A tribute to the late United States Supreme Court Justice Ruth Bader Ginsburg was held on Friday to honour her life and work as a champion for women’s rights.
Colleagues and law clerks — young lawyers who work with justices for the span of a year — remembered Ginsburg’s accomplishments in a rare meeting of the Supreme Court Bar, an organisation of lawyers who have practised before the court.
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Featured speakers included Elizabeth Prelogar, the 48th US solicitor general and the fourth-ranking figure in the Department of Justice. Though she now represents the federal government before the Supreme Court, Prelogar had formerly served as a clerk for Ginsburg.
“Justice Ginsburg’s accomplishments as an advocate are extraordinary, the stuff of legend,” Prelogar told the audience, referencing Ginsburg’s tenure before joining the court.
Ginsburg served as a justice for 27 years. She was only the second woman to join the bench on the nation’s highest court.
But she had previously argued as a lawyer before the Supreme Court for many years, famously pushing to protect women’s rights. She won five of the six cases she presented before the court in the 1970s and was ultimately appointed as a justice in 1993 by then-President Bill Clinton.
“Although Justice Ginsburg’s advocacy transformed an entire area of constitutional law, she never focused only on abstract legal principles. Decades later, she still remembered every client and the injustices that brought them to court,” Prelogar said on Friday, praising her mentor’s “enduring commitment” to everyday Americans.
But Ginsburg’s death ahead of the 2020 election would prove to be a transformative moment for the Supreme Court, allowing its nine-member bench to lean even more conservative.
Ginsburg died on September 18 of that year, allowing then-Republican President Donald Trump to fill her seat with Justice Amy Coney Barrett, his third appointment to the bench.
That gave conservatives a commanding six-to-three majority over the Supreme Court. The court has since backed several conservative priorities, including the repeal of Roe v Wade in June 2022, which ended the constitutional right to abortion.
Ginsburg supported the right to abortion access, though she was, at times, critical of the precedent set in the 1973 Roe decision.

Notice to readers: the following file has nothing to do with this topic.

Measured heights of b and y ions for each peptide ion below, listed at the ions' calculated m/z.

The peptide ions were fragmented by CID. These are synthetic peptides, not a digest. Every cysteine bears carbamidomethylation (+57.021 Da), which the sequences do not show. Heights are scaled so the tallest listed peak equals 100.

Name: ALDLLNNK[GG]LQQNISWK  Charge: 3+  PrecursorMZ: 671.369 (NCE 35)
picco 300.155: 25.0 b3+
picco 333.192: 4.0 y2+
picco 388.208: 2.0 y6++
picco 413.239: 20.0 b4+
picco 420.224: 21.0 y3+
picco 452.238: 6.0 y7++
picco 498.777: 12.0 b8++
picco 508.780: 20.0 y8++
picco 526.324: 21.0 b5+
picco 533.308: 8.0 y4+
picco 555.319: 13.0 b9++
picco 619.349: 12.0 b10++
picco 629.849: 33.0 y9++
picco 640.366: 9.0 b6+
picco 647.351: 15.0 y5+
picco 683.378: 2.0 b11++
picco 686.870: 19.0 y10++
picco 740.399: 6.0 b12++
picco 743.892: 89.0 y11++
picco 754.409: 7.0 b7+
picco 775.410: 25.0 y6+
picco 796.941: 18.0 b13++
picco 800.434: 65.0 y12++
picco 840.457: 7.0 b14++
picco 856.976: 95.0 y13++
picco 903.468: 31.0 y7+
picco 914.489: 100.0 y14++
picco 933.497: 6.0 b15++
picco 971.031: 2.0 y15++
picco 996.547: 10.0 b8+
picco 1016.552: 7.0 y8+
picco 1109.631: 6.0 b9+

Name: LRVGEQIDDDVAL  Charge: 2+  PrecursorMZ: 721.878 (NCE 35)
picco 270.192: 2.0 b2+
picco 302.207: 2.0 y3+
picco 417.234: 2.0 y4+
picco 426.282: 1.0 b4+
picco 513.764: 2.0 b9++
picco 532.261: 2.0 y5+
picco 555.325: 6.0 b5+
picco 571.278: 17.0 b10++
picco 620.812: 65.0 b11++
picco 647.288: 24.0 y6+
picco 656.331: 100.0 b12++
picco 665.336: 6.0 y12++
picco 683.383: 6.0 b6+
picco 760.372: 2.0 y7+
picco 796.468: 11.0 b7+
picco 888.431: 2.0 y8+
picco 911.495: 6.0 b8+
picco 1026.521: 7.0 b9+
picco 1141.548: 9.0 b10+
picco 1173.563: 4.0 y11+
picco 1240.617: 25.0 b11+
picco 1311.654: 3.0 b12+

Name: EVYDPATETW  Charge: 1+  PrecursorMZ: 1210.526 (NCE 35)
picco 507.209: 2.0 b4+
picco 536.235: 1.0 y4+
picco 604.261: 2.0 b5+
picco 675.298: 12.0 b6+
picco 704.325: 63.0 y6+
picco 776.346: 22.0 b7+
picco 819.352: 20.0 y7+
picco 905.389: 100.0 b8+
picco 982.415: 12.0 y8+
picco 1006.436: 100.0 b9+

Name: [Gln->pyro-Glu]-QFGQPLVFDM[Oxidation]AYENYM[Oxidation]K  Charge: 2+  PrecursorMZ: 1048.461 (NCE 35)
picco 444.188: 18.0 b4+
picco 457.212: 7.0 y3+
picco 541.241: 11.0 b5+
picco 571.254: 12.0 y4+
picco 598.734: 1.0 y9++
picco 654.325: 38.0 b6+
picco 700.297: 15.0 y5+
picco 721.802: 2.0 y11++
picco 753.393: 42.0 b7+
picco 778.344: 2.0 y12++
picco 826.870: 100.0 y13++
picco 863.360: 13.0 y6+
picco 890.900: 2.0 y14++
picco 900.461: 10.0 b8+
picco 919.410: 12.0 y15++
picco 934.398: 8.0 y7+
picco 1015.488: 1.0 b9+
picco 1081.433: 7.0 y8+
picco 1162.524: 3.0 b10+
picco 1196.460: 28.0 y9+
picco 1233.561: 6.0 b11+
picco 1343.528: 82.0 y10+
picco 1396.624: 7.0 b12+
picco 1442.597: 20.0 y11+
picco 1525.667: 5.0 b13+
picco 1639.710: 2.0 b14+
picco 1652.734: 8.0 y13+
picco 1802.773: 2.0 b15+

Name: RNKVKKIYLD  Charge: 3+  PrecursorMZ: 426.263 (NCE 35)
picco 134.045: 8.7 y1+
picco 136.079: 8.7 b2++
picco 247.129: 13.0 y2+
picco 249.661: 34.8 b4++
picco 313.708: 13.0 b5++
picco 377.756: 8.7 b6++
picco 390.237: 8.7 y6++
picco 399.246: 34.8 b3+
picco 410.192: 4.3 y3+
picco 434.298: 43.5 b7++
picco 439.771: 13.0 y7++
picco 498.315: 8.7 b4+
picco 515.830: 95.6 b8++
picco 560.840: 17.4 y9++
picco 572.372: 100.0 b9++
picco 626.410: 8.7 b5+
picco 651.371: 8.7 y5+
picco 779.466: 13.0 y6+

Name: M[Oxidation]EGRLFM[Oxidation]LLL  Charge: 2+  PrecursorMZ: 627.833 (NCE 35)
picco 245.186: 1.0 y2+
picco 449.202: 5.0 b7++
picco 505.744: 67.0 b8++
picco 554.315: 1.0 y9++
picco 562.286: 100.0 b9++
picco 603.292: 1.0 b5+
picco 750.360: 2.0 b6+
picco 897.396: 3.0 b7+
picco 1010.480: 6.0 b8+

The late justice’s legal battles and seniority on the court ultimately transformed her into a pop culture icon toward the end of her life. Her life was chronicled in the 2018 documentary RBG, and she was popularly called the “Notorious RBG“, a play on a rapper’s name.
Ginsburg famously collected lace and beaded collars to wear over her black Supreme Court robes, items that inspired their own fan appreciation.
“Her life was a quintessentially American story,” Prelogar said on Friday. “She was born to a family of immigrants and grew up with modest means. She faced profound adversity and discrimination. Yet, through her intellect, hard work and force of will, she not only reached the top of her profession, she reshaped it.”
Ginsburg’s battle with cancer began six years into her Supreme Court tenure, when she had surgery for colon cancer. Over the years, she also underwent treatment for pancreatic cancer, complications from which would ultimately claim her life.
The summer before she passed away at age 87, she confirmed her commitment to staying on the bench.
“I have often said I would remain a member of the court as long as I can do the job full steam,” she said in a statement. “I remain fully able to do that.”
Ginsburg is buried at Arlington National Cemetery in Virginia, not far from the nation’s capital. She was the first woman to live in state at the US Capitol after her death.
Friday’s ceremony in her honour was part of a longstanding tradition at the Supreme Court Bar, dating back to 1822. The last justice to be remembered with such a ceremony was the late Antonin Scalia, a conservative figure who bonded with Ginsburg over a shared love of opera.